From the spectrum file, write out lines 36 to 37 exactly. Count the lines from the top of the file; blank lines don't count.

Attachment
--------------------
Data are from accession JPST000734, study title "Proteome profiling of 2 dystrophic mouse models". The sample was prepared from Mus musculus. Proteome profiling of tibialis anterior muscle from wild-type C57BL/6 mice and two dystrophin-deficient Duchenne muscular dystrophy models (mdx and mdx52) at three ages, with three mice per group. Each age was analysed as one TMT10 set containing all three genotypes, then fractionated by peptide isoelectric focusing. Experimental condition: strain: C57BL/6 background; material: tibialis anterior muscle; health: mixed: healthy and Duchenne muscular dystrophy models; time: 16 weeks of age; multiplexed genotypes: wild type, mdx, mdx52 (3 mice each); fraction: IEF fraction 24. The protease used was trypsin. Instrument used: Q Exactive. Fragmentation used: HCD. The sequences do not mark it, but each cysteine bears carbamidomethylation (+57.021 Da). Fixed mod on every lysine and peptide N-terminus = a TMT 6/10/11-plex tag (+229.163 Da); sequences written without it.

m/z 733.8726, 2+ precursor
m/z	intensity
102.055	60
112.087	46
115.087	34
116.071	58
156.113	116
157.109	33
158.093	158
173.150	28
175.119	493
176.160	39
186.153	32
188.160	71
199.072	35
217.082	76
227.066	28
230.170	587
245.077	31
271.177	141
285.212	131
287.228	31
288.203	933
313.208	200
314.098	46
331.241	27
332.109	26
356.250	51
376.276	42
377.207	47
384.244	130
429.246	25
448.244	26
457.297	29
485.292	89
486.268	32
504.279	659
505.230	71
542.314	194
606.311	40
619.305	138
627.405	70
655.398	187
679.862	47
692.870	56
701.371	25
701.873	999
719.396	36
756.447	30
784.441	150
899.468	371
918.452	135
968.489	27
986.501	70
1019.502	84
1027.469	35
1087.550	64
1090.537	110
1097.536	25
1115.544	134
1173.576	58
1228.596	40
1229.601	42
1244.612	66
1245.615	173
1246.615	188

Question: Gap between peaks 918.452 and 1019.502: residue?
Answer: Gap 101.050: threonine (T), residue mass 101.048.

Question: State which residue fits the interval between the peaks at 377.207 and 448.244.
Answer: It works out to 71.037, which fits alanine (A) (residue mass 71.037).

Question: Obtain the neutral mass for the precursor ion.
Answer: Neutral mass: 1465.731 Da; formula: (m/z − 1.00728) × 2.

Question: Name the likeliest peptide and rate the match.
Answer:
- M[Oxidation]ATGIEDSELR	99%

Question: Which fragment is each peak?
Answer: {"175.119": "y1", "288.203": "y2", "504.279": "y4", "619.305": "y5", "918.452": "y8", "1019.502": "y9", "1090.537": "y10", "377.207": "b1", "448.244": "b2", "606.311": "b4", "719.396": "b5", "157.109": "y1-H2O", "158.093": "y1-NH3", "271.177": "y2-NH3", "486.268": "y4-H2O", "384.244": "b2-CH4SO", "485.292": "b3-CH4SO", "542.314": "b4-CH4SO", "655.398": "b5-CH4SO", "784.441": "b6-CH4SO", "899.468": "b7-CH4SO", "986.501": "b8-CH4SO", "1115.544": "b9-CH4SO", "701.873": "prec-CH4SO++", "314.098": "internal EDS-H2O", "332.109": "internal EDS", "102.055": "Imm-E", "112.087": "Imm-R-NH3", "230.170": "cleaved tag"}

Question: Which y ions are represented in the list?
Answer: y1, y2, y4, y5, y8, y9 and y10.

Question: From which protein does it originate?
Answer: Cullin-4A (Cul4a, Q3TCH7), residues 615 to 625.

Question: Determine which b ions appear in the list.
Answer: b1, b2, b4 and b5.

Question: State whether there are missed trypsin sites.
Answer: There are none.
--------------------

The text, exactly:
485.292	89
486.268	32